Characterizing units in polynomial rings

I am trying to prove a result, for which I have got one part, but I am not able to get the converse part.

Theorem. Let $R$ be a commutative ring with $1$. Then $f(X)=a_{0}+a_{1}X+a_{2}X^{2} + \cdots + a_{n}X^{n}$ is a unit in $R[X]$ if and only if $a_{0}$ is a unit in $R$ and $a_{1},a_{2},\dots,a_{n}$ are all nilpotent in $R$.

Proof. Suppose $f(X)=a_{0}+a_{1}X+\cdots +a_{n}X^{n}$ is such that $a_{0}$ is a unit in $R$ and $a_{1},a_{2}, \dots,a_{r}$ are all nilpotent in $R$. Since $R$ is commutative, we get that $a_{1}X,a_{2}X^{2},\cdots,a_{n}X^{n}$ are all nilpotent and hence also their sum is nilpotent. Let $z = \sum a_{i}X^{i}$ then $a_{0}^{-1}z$ is nilpotent and so $1+a_{0}^{-1}z$ is a unit. Thus $f(X)=a_{0}+z=a_{0} \cdot (1+a_{0}^{-1}z)$ is a unit since product of two units in $R[X]$ is a unit.

I have not been able to get the converse part and would like to see the proof for the converse part.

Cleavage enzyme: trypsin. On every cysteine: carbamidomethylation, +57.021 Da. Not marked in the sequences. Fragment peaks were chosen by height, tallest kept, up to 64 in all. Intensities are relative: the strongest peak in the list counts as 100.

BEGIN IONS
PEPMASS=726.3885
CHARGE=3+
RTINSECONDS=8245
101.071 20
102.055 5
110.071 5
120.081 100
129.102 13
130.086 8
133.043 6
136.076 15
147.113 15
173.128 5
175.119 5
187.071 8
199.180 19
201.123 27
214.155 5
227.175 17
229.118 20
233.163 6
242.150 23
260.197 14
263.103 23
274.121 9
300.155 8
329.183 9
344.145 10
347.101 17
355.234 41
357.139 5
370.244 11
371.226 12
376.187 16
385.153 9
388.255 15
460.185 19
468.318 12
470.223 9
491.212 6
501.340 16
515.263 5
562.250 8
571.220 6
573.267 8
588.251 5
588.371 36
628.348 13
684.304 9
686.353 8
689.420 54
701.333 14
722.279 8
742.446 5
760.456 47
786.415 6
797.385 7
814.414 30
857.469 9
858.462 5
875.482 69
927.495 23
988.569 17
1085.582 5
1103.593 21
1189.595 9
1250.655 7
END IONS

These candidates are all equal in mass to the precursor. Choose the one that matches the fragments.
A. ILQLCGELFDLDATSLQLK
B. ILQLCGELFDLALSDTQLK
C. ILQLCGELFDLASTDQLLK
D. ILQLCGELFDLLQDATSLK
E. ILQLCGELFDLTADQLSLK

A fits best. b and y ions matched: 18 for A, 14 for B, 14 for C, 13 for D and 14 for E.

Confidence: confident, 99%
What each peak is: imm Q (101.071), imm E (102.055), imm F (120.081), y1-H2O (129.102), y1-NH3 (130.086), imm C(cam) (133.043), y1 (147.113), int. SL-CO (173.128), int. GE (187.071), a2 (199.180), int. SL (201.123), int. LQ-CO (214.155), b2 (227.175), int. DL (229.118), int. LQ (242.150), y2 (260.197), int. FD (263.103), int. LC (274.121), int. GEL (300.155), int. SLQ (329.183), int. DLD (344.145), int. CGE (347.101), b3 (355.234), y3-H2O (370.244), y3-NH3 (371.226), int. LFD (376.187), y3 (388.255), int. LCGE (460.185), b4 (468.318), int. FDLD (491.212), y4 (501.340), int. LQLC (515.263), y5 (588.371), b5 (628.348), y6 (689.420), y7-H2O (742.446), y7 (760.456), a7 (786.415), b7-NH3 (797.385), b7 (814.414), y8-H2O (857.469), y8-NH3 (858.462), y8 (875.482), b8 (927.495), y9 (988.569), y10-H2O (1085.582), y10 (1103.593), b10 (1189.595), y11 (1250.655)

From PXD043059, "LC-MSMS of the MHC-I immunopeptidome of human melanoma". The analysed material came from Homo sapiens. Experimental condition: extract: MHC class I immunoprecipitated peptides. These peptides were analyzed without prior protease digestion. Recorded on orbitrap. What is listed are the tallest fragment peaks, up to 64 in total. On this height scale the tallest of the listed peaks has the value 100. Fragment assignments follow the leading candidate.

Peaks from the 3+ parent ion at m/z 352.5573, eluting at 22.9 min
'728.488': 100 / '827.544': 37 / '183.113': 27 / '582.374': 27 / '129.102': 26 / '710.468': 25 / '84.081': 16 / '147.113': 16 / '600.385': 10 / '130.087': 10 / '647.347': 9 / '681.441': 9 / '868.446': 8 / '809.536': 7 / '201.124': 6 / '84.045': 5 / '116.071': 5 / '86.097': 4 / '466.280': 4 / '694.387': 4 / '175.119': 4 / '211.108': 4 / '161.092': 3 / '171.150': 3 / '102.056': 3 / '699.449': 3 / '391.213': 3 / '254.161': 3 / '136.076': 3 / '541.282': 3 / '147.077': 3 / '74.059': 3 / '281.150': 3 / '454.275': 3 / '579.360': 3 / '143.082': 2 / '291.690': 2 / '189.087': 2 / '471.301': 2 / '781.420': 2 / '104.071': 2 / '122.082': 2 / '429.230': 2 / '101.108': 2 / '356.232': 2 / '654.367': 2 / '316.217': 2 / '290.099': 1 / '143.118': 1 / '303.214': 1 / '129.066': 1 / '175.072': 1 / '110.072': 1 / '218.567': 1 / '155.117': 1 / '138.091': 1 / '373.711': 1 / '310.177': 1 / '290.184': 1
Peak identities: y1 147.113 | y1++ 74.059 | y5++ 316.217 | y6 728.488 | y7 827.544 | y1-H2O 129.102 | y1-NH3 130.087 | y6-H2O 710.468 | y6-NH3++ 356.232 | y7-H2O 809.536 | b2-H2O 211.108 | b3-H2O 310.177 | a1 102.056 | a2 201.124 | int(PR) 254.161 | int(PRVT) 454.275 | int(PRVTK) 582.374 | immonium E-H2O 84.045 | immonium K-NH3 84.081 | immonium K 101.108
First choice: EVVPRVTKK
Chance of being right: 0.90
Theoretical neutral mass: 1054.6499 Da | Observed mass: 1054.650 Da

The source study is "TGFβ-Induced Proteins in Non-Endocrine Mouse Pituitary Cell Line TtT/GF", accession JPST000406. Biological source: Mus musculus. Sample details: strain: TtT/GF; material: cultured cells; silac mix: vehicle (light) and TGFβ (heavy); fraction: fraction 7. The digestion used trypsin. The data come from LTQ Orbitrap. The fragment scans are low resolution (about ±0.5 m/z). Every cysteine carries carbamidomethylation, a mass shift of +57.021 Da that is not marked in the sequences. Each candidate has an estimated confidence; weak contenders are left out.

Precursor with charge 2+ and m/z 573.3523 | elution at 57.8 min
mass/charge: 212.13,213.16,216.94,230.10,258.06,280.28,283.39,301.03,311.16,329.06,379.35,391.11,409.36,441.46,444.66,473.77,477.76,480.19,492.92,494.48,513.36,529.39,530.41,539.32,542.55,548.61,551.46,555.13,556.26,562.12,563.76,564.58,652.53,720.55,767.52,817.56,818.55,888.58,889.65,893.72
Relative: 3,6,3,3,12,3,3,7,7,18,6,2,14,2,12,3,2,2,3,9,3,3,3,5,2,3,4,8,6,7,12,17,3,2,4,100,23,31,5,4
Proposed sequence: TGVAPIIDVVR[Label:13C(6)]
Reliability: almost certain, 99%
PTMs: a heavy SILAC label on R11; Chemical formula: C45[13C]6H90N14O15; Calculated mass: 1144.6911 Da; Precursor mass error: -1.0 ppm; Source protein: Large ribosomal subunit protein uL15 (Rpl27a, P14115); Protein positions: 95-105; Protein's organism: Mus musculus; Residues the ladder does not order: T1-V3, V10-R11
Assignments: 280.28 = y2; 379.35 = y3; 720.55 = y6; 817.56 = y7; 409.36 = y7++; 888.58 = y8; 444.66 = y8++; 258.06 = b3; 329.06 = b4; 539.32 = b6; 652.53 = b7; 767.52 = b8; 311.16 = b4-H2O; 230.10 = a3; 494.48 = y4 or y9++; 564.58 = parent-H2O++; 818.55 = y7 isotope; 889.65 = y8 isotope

Let $$f=\sum_{k=0}^n a_kX^k$$ and $$g= \sum_{k=0}^m b_kX^k$$. If $$f g=1$$, then clearly $$a_0,b_0$$ are units and:

$$a_nb_m=0 \tag1$$
$$a_{n-1}b_m+a_nb_{m-1}=0$$

(on multiplying both sides by $$a_n$$)

$$\Rightarrow (a_n)^2b_{m-1}=0 \tag2$$
$$a_{n-2}b_m+a_{n-1}b_{m-1}+a_nb_{m-2}=0$$
(on multiplying both sides by $$(a_n)^2$$)
$$\Rightarrow (a_n)^3b_{m-2}=0 \tag3$$
$$…..$$
$$…..+a_{n-2}b_2+a_{n-1}b_1+a_nb_0=0$$
(on multiplying both sides by $$(a_n)^m$$)
$$\Rightarrow (a_n)^{m+1}b_{0}=0 \tag{m+1}$$

Since $$b_0$$ is an unit, it follows that $$(a_n)^{m+1}=0$$.

Hence, we proved that $$a_n$$ is nilpotent, but this is enough. Indeed, since $$f$$ is invertible, $$a_nx^n$$ being nilpotent implies that $$f-a_nX^n$$ is unit and we can repeat (or more rigorously, perform induction on $$\deg(f)$$).